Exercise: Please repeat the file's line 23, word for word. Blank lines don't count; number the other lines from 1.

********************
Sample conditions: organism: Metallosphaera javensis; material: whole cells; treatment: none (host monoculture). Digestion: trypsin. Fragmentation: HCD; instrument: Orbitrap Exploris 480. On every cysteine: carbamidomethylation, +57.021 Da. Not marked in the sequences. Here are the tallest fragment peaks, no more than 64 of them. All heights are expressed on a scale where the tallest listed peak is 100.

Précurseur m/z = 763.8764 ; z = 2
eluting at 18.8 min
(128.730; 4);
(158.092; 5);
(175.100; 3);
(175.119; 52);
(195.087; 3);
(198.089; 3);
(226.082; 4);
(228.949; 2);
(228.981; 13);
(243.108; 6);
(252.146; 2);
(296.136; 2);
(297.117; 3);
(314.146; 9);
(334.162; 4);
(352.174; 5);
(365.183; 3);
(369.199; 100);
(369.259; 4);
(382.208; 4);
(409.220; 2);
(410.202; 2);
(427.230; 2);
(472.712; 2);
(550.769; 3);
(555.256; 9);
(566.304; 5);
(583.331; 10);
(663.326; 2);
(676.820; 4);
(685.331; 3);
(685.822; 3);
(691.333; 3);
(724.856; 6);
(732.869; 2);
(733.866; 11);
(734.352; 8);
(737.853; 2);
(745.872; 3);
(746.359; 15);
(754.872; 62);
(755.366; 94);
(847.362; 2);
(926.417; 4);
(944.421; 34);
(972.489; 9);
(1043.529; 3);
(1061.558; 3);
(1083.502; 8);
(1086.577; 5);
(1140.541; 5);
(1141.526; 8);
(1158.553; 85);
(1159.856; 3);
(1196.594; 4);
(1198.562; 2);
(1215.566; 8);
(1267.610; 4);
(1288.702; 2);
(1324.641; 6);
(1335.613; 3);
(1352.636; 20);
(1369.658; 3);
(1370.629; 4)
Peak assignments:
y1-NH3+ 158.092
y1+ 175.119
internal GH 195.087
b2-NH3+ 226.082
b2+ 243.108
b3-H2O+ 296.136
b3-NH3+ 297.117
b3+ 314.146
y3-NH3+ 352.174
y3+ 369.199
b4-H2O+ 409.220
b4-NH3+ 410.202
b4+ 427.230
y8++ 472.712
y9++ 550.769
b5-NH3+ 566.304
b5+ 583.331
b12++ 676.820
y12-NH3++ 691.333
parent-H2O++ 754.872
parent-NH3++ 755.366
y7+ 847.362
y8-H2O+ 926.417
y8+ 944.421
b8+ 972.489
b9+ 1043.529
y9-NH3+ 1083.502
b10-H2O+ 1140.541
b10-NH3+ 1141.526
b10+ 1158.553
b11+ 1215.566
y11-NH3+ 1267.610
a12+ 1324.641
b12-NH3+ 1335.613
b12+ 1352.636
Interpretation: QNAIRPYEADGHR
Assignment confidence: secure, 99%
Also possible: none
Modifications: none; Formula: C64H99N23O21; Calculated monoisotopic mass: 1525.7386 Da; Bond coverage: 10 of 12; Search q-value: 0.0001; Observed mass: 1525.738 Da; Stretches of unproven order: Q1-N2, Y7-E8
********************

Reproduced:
(382.208; 4);